Search Results: "Terry Ybáñez"


BOOK REVIEW

CHILDREN'S
Released: Dec. 1, 1997

"An unfortunate effort in almost every respect. (Picture book. 3-6)"
A lilting Spanish text and its weak English counterpart relate a cumulative tale about the decorating of a tree, and provide a good argument against the use of bilingual texts. ``Look at the beautiful Christmas tree/with the bright candle/Grandma lit,/the candy cane/Grandpa hung,/and the sleigh/Uncle Irineo painted!'' cannot compare to ``¤QuÇ lindo el †rbol de Navidad/adornado con la vela/que encendi¢ Abuela,/con el caramelo/que le colg¢ Abuelo/y con el trineo/de t°o Irineo!'' These events are illustrated over several pages. Read full book review >

BOOK REVIEW

HAIRS/PELITOS by Sandra Cisneros
FAMILY AND GROWING UP
Released: Oct. 3, 1994

"Lightweight but pleasant."
Cisneros (Woman Hollering Creek, 1991, etc.) reprises a lyrical vignette from The House on Mango Street (not reviewed). Read full book review >

BOOK REVIEW

MILK GOES TO SCHOOL by Terry Border
CHILDREN'S
Released: June 28, 2016

"Border's shtick goes on far too long for readers to want seconds of Milk and Waffle. (Picture book. 4-8)"
Border continues his series of books about anthropomorphized food, this time focusing on Milk and her first day of school. Read full book review >

BOOK REVIEW

WOMBAT & FOX by Terry Denton
ADVENTURE
Released: Sept. 1, 2008

"Fans of Dav Pilkey who are ready for something different will chuckle at the wild antics of this jolly band of animal friends. (Fantasy. 6-10)"
This Australian buddy book featuring the titular Wombat and Fox as well as Croc, millionaire Bandicoot, the Hippo Sisters and the naughty, naughty Five Monkeys is sure to please new readers with a wacky sense of humor. Read full book review >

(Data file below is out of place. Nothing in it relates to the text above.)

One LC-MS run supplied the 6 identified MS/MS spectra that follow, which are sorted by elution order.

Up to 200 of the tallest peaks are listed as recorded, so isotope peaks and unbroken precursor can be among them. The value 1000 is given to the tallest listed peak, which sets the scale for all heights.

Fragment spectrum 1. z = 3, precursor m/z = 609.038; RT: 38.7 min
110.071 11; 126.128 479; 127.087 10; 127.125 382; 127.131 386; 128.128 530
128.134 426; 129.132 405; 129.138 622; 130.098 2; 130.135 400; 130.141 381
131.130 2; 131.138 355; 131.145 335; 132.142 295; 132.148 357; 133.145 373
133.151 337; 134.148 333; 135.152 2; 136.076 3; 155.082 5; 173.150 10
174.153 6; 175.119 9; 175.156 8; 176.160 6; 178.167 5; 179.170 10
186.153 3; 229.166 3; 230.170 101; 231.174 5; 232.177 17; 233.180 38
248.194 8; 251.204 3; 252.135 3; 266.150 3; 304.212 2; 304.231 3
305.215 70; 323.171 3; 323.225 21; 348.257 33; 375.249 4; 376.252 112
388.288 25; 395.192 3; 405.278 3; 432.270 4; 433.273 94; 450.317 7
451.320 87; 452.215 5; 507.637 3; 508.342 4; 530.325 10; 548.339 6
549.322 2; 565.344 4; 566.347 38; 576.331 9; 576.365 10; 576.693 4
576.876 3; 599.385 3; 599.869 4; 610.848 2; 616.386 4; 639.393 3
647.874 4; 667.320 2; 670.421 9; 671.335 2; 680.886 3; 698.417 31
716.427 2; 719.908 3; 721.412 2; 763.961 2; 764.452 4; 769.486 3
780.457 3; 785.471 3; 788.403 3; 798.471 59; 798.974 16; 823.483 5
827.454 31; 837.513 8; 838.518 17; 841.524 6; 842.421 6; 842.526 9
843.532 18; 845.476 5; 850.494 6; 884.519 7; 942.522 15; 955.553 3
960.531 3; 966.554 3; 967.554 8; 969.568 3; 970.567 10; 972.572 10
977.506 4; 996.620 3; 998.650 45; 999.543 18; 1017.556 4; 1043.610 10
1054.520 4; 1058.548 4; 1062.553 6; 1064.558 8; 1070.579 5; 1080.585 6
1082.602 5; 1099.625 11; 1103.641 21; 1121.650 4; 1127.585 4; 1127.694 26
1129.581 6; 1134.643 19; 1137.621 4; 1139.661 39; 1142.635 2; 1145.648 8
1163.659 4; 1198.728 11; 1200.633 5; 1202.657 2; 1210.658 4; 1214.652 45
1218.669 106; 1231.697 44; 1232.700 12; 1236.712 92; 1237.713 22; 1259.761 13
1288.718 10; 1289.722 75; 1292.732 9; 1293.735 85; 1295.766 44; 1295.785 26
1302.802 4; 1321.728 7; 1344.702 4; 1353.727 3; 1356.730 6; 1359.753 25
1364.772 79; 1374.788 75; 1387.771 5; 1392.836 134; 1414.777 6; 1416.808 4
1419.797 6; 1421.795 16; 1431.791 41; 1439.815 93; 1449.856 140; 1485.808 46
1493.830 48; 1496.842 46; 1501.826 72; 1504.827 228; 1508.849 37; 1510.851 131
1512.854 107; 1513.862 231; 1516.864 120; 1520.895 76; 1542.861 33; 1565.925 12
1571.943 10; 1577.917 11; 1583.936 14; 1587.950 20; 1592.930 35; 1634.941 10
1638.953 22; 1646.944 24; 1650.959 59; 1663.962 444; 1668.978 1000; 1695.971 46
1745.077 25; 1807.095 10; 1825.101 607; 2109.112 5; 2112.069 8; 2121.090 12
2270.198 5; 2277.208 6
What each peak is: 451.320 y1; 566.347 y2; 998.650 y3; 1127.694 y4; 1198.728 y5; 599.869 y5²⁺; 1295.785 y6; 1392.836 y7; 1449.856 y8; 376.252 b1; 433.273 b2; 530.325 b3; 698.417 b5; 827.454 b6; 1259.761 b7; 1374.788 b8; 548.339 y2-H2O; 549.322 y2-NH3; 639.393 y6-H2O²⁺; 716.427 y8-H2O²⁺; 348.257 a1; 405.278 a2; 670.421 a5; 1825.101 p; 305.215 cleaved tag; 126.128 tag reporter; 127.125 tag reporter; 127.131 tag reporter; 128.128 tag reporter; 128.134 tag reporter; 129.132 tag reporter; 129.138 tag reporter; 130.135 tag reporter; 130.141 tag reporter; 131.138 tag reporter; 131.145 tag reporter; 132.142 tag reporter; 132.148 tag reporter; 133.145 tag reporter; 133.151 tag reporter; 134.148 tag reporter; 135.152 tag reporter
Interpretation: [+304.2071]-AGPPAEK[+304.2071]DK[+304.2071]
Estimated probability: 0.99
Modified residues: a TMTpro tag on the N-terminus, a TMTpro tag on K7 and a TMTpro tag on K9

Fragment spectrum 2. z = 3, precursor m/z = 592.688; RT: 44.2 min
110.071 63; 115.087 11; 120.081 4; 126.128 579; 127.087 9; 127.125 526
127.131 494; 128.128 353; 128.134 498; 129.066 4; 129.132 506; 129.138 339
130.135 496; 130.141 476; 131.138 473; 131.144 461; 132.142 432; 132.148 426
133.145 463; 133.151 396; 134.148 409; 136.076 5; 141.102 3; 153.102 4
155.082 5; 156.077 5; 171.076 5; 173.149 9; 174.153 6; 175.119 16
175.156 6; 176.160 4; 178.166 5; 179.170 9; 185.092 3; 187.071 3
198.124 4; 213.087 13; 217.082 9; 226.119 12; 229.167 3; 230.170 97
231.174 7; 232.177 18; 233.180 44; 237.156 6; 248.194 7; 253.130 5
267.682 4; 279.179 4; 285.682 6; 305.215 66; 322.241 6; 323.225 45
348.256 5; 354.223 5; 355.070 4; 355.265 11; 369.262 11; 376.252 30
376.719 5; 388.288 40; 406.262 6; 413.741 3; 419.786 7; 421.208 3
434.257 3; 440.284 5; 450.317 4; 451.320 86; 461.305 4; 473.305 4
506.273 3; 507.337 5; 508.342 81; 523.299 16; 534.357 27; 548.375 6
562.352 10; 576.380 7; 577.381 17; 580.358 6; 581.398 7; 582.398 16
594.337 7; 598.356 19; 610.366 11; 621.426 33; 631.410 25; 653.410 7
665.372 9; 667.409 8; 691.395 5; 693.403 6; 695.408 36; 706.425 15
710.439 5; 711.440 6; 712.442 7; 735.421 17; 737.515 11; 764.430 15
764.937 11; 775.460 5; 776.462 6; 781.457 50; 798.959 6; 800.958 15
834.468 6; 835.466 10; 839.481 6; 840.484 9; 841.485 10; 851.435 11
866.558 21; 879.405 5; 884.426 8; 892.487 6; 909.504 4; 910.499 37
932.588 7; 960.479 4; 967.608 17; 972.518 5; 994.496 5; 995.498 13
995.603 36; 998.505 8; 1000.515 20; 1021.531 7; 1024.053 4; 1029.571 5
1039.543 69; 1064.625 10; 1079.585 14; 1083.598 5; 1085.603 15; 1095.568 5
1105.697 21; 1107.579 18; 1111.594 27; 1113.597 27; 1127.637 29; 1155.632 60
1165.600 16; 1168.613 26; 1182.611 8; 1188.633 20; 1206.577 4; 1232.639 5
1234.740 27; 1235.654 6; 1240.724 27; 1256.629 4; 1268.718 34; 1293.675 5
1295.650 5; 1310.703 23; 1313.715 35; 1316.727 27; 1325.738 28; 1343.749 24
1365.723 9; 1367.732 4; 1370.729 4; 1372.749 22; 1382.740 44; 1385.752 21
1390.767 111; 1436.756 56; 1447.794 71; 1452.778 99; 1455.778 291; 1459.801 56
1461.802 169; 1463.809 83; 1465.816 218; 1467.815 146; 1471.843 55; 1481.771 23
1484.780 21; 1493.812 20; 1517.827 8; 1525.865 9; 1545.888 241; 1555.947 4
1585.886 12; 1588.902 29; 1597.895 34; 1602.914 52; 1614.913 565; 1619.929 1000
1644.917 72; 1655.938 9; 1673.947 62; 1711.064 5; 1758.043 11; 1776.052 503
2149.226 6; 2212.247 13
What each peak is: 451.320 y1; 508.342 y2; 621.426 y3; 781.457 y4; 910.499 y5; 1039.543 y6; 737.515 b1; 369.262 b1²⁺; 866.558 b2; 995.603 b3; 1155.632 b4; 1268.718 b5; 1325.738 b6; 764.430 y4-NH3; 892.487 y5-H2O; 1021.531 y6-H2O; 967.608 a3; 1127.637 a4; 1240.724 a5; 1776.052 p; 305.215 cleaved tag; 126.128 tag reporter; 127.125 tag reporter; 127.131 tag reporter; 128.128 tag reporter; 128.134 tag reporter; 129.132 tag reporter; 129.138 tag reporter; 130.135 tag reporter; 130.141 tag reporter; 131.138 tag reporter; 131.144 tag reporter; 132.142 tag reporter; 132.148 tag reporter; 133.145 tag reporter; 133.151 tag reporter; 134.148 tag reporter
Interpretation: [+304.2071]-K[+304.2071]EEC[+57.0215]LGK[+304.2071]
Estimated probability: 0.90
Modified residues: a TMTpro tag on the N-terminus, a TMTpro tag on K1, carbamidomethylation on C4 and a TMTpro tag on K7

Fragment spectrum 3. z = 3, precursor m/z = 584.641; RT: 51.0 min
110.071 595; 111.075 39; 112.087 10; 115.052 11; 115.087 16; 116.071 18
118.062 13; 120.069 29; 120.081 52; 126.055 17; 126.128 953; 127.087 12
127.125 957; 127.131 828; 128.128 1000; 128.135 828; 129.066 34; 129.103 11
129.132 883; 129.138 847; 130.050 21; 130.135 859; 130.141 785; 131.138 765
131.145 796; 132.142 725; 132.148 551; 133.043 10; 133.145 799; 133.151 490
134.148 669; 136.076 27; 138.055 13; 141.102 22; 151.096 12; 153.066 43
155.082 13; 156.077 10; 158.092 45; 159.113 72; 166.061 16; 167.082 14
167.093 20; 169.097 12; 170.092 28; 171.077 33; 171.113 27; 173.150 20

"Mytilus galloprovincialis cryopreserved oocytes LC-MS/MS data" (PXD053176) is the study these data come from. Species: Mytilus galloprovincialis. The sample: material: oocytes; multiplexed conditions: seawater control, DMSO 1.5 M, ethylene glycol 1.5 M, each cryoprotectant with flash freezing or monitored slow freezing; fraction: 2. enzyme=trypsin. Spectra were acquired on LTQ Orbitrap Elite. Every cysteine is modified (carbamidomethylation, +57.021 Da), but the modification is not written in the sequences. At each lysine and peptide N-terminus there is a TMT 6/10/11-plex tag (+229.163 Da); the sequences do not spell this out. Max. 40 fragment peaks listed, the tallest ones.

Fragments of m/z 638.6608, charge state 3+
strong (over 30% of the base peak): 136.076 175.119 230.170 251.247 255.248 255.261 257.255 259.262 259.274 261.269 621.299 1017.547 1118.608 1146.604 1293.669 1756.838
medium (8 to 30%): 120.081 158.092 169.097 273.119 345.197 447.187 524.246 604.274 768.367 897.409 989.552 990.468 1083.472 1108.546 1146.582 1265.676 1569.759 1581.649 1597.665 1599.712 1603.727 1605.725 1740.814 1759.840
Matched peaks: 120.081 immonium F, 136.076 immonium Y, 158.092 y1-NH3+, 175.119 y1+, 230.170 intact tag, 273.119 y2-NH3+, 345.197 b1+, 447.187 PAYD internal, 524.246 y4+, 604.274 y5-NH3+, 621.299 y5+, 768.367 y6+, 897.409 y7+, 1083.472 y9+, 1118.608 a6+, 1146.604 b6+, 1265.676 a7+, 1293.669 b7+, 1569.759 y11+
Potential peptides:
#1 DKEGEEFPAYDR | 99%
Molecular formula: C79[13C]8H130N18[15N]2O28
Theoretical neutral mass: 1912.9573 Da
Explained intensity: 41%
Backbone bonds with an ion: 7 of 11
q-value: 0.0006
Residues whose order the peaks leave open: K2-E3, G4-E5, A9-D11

BOOK REVIEW

RHINO’S HORNS by Michael Terry
ANIMALS
Released: June 1, 2001

"Extreme close-ups of rhino and baboon, lushly drawn flowers, fruit, and accompanying insects and birds, and the silly arrangements wrapped around the horns help to enhance what is still an age-old theme. (Picture book. 3-5)"
Another take on the hoary conflict of how one who is different and dolorous about it comes to accept the beauty of his own special qualities. Read full book review >

BOOK REVIEW

PEANUT BUTTER & CUPCAKE by Terry Border
CHILDREN'S
Released: July 29, 2014

"Still, preschoolers will likely savor this mouthwatering treatment of a subject that looms large in many early school experiences. (Picture book. 3-6)"
The familiar theme of the challenges facing a new kid in town is given an original treatment by photographer Border in this book of photos of three-dimensional objects in a simple modeled landscape. Read full book review >

BOOK REVIEW

TOP 10 OF EVERYTHING 2015 by Paul Terry
CHILDREN'S
Released: Nov. 1, 2014

"For fans of the form, this compendium has plenty of juice. (index) (Reference. 8-14)"
This collection of top 10 goodies—including "Songs About the Body" and "Amazing Cars for Hire"—has plenty to entertain, if not educate. Read full book review >

BOOK REVIEW

HURRICANE by Terry Trueman
CHILDREN'S
Released: March 1, 2008

"Reluctant readers may enjoy the plot-driven story of continual peril, but it probably won't leave any lasting impression. (Fiction. 8-11)"
Trueman strains credulity in his fictional recounting of the devastation wrought upon Honduras by Hurricane Mitch in 1998. Read full book review >

BOOK REVIEW

JOHNNY AND THE DEAD by Terry Pratchett
CHILDREN'S
Released: Jan. 1, 2006

"Humor and honest pathos play off each other to make for an emotionally balanced whole, one whose resolution will be as satisfying to readers as it is to Johnny. (Fiction 10-14)"
Fresh from leading the ScreeWee fleet across hostile game space and back to their own territory, Johnny Maxwell returns to champion a more local group of beings in need: the dead denizens of the local cemetery, slated for redevelopment into Modern Purpose-Designed Offices by United Amalgamated Consolidated Holdings. Read full book review >

BOOK REVIEW

THE FIRE THIEF by Terry Deary
FANTASY
Released: Sept. 15, 2005

"Self-consciously Dickensian in cast and theme, this pastiche is likely to leave readers as confused as they are unimpressed. (Fiction. 12-14)"
Deary takes a stab at extending the myth of Prometheus, carving a tale that, despite its satiric edge, manages to miss anything vital, such as an audience. Read full book review >